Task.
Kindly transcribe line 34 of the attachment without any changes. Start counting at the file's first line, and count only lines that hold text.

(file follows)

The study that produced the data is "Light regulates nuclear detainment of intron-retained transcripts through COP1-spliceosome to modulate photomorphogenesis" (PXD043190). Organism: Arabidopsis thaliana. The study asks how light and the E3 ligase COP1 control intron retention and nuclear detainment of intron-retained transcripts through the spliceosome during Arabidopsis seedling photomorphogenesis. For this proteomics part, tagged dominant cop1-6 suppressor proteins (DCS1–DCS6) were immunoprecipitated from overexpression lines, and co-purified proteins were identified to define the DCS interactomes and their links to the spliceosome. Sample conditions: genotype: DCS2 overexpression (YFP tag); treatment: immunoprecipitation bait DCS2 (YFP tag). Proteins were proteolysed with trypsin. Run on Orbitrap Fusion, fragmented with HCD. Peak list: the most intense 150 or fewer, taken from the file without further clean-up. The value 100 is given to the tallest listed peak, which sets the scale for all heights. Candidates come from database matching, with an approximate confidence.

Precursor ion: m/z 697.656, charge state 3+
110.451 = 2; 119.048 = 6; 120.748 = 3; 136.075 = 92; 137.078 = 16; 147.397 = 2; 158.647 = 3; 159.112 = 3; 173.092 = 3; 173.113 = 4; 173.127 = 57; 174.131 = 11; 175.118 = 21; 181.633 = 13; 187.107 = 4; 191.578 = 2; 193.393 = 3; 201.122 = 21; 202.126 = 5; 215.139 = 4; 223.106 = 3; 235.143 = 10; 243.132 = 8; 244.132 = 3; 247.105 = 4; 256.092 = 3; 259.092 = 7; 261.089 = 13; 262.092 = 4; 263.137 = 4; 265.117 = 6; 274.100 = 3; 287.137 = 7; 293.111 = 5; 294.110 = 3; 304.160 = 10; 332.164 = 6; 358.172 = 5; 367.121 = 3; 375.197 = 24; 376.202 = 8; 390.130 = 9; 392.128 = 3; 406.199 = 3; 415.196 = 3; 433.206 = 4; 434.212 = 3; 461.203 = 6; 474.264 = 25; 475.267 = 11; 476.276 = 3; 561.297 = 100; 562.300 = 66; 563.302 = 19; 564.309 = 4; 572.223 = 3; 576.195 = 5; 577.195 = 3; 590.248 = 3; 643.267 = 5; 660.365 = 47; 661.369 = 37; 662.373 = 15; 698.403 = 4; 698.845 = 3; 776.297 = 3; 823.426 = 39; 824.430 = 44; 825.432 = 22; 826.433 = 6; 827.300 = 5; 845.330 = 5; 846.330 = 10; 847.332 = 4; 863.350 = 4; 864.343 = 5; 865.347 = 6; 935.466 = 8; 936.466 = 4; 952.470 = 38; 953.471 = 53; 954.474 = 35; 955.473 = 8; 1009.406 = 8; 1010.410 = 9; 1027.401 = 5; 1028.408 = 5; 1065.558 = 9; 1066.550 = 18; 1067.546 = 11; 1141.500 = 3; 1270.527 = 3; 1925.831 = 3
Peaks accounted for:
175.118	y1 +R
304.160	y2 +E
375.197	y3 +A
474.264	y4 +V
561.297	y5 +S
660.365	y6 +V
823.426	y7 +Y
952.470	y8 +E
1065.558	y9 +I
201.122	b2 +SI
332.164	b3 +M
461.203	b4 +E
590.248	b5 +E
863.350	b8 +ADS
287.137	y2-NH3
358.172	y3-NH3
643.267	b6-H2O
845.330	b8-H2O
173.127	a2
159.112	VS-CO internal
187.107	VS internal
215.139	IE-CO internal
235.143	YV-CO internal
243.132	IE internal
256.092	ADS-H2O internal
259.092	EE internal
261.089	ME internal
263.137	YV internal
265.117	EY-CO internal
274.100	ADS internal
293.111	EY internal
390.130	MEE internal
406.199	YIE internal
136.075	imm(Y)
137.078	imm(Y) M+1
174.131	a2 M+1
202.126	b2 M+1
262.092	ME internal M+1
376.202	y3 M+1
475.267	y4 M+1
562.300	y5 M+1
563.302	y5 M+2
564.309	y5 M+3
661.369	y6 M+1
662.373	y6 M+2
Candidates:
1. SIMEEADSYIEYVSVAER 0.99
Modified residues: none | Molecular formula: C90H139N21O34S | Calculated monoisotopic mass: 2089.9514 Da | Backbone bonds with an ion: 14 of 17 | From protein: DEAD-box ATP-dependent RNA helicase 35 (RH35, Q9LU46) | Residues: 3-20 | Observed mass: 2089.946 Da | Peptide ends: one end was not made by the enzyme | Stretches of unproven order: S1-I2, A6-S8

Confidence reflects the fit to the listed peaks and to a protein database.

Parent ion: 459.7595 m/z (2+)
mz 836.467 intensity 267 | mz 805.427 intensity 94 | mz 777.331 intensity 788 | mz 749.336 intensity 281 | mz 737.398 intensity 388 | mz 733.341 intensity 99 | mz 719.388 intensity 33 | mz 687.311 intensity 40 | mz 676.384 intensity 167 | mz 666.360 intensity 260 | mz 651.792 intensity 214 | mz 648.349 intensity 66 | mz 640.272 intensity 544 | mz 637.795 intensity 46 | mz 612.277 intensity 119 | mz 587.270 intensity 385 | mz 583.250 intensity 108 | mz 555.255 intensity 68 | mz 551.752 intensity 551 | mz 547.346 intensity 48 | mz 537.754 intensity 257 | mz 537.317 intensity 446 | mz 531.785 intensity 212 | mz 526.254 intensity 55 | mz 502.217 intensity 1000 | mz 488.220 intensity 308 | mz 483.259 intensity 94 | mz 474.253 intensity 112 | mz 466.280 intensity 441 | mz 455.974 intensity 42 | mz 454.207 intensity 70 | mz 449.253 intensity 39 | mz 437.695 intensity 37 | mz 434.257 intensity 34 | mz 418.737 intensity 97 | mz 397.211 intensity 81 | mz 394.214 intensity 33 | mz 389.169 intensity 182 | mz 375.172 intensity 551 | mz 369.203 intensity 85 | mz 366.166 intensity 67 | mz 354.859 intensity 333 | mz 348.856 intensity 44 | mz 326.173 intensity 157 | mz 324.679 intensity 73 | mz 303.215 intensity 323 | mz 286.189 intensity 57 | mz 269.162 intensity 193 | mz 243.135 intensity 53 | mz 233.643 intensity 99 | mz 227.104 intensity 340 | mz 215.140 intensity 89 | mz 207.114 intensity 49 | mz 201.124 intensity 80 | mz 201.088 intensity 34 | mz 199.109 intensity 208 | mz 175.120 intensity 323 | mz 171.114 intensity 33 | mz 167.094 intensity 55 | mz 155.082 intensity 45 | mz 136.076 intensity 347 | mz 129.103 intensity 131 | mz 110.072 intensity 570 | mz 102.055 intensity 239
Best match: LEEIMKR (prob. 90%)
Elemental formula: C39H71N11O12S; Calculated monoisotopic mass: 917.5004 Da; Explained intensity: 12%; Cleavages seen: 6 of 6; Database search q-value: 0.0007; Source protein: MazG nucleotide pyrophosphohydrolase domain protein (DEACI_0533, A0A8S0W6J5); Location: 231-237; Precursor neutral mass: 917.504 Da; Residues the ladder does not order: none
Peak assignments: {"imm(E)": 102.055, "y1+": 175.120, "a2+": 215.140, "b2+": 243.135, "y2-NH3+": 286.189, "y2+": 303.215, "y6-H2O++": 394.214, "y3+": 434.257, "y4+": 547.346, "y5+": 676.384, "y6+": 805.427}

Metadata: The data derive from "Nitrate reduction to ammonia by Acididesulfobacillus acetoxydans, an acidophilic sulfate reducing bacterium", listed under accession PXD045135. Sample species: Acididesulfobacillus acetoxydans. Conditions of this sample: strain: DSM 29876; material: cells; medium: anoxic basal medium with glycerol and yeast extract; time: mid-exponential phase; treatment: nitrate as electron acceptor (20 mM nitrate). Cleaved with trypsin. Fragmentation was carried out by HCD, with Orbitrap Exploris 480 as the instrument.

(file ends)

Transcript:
274.100	ADS internal